Will Modi juggernaut deliver instant karma?

May 2, 2015 9:27 AM (UTC+8)

 

Dinesh Sharma, Ph.D.

The journey of a thousand miles begins with a single step, said the Chinese philosopher Lao Tzu. Perhaps, Prime Minister Modi can attest to this truism. As he has crisscrossed the globe since becoming Prime Minister — Bhutan, Brazil, Nepal, Japan, U.S., Burma, Australia, Fiji, Nepal, Seychelles, Mauritius, Sri Lanka, Singapore, France, Germany, and Canada — he has left far behind the trail stretching back to his humble origins. He is due to be in China, Mongolia, South Korea, and Russia later this year.

As PM Modi tries to remake India’s brand image, he’s been championing a “Make in India” manufacturing campaign and searching for new sources of energy to fuel India’s growth. While the Non-Resident Indians, also known as “Not-Really Indians,” or the Indian diaspora is elated at India’s newfound place in the world, the Modi-mania at home has been fading with discontent growing by the day. Some are even calling the Prime Minister’s Office (or the PMO), the Prime Minister Overseas.

Nowadays, in India people want instant karma; waiting for a lifetime to attain nirvana is the theoretical notion of antiquity and requires a lot of grinding struggle.  The days when the Indian population could wait for a leader to prove his mettle through his long tenure are gone.  In the age of instant connectivity the natives want instant results.

Can PM Modi deliver instant change in a society that is polytheistic, polymorphous and complex — in terms of class, caste, religion, gender and income — at every level of social organization? Will India’s polytheistic divisions hold India back in the 21st century? Will the Modi juggernaut continue to roll on or simply grind down to a creaking halt?

Under Modi’s Leadership:

After Modi’s landmark election, as expected, there was a significant increase in approval ratings of leadership (from 30% to 63%), according to Gallup, but the recent defeat of the BJP in the Delhi elections seem to have put an end to this rise.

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India’s stock market, Sensex, which showed a significant increase (30%) after the Modi election is now showing signs of sluggish growth. While there is a significant increase in the perception that things are getting better (29% vs 45%), there is a sense that the suffering has not abated yet (28% vs 31%), according to Gallup. The gaps between the segments of the population that are seen as thriving (81%) vs struggling (66%) vs suffering (48%) have not improved, according to Gallup.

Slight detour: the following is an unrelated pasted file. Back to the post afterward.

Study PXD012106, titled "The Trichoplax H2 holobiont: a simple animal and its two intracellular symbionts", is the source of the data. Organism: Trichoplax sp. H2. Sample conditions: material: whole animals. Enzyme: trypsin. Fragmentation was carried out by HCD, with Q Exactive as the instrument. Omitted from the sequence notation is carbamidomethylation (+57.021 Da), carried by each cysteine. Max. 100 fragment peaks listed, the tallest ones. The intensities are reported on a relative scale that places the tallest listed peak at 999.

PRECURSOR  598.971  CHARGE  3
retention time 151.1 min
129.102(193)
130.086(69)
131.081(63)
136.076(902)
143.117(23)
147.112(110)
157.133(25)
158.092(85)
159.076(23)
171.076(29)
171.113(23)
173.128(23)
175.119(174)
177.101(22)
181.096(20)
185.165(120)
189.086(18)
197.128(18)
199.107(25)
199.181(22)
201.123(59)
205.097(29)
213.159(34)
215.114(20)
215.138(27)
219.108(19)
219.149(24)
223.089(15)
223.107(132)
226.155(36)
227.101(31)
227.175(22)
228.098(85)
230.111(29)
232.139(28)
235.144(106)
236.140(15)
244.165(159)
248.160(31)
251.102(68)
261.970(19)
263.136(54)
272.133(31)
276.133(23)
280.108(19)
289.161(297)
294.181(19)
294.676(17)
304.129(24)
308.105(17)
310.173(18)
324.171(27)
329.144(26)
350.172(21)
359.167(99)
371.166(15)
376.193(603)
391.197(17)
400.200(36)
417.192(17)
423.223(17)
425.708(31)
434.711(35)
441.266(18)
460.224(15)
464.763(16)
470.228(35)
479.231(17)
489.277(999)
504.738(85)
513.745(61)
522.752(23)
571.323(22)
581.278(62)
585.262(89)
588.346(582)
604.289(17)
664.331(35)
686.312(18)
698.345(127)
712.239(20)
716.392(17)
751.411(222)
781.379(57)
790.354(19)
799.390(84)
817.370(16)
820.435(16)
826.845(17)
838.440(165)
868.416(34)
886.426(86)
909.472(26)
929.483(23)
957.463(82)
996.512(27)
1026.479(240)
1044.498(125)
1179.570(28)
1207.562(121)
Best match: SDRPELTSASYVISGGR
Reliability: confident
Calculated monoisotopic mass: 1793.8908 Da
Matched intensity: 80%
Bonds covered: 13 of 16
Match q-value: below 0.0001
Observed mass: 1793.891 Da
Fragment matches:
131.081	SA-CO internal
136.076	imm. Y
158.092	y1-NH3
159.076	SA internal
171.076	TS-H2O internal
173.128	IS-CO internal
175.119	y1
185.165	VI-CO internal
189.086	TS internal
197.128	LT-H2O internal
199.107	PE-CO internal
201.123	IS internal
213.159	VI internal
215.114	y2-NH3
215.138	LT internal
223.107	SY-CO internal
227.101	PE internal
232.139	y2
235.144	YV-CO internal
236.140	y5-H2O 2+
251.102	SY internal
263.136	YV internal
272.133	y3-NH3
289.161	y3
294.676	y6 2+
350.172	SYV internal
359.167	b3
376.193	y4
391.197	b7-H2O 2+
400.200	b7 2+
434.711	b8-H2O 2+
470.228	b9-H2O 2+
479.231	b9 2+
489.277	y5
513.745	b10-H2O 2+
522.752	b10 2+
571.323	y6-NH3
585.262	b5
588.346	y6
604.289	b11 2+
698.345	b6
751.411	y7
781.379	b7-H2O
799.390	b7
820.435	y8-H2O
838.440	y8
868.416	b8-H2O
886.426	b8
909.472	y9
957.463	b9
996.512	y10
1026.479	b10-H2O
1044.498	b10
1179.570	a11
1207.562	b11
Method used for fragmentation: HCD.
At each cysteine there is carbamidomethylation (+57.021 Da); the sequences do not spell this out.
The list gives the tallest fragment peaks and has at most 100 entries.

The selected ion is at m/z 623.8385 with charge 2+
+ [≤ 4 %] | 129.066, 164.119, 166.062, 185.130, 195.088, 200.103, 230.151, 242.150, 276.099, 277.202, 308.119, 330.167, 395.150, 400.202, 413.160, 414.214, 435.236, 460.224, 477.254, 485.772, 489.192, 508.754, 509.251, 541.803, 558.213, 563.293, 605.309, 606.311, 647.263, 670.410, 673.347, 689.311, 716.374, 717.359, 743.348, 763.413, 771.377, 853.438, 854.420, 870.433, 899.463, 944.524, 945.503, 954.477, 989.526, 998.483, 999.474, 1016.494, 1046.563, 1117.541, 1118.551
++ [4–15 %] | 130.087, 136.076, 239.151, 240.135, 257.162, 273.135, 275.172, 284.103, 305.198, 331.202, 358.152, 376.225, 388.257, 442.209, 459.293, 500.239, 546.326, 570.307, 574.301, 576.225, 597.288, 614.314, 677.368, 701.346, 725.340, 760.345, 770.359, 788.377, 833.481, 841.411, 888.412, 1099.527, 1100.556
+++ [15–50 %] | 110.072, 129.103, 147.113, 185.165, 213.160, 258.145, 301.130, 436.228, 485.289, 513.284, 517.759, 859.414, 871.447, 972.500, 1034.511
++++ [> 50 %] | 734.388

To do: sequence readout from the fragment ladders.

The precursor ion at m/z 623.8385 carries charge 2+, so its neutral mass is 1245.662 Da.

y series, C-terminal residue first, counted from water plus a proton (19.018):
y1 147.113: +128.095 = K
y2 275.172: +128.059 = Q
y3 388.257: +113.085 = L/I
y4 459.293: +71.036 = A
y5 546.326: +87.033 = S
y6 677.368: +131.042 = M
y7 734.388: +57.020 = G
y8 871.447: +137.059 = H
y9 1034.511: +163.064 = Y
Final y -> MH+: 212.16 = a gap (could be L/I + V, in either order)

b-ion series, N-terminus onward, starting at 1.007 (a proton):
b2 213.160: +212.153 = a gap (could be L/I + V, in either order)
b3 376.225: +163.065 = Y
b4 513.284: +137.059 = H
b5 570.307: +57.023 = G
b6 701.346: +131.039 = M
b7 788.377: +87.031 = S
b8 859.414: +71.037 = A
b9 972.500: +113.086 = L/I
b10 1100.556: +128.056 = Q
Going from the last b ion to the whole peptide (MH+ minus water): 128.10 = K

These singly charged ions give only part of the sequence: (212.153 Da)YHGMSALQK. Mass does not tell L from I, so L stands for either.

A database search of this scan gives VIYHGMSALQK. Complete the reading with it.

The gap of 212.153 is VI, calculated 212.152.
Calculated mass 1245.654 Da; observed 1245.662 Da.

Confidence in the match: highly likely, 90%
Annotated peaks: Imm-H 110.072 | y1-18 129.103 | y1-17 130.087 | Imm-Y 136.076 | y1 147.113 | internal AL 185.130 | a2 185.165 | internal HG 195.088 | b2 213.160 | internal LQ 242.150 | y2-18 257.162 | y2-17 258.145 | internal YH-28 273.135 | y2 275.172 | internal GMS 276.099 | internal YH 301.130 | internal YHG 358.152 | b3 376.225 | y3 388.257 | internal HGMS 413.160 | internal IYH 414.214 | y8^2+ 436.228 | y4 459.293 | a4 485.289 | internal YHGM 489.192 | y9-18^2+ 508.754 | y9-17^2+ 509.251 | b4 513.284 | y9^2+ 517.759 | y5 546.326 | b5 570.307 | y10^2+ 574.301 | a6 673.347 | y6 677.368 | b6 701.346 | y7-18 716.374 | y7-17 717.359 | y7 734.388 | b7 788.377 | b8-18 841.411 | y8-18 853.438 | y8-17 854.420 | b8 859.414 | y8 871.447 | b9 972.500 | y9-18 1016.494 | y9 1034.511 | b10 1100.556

While PM Modi is seen as a man of action, his challenges remain significant.  As President Obama said in recent Time magazine article:

As a boy, Narendra Modi helped his father sell tea to support their family. Today, he’s the leader of the world’s largest democracy, and his life story — from poverty to Prime Minister — reflects the dynamism and potential of India’s rise. Determined to help more Indians follow in his path, he’s laid out an ambitious vision to reduce extreme poverty, improve education, empower women and girls and unleash India’s true economic potential while confronting climate change. Like India, he transcends the ancient and the modern — a devotee of yoga who connects with Indian citizens on Twitter and imagines a “digital India. … Prime Minister Modi recognizes that more than 1 billion Indians living and succeeding together can be an inspiring model for the world.”

Modi and Obama at 2015 CEO Summit in Delhi; Photo by Dinesh Sharma
Modi and Obama at 2015 CEO Summit in Delhi; Photo by Dinesh Sharma

Yet, the grounding realities of Indian politics may be encircling PM Modi already.  His harshest critics are calling him the PM for the global Indians living abroad, whose corporate interests he is trying to safe-guard.

Only if India had no aspirations to be a global power, this may be seen as an insult or a “bad joke.”

Corporates vs. Farmers:

The recent roadblock to hit the Modi juggernaut is the land reform issue. For India to transform from an agricultural, subsistence-based economy to an industrial and information-age powerhouse, it would have to reform its land use. Farmers would give up some of their land for industrial development, in favor of an urban or semi-urban life-style and higher incomes.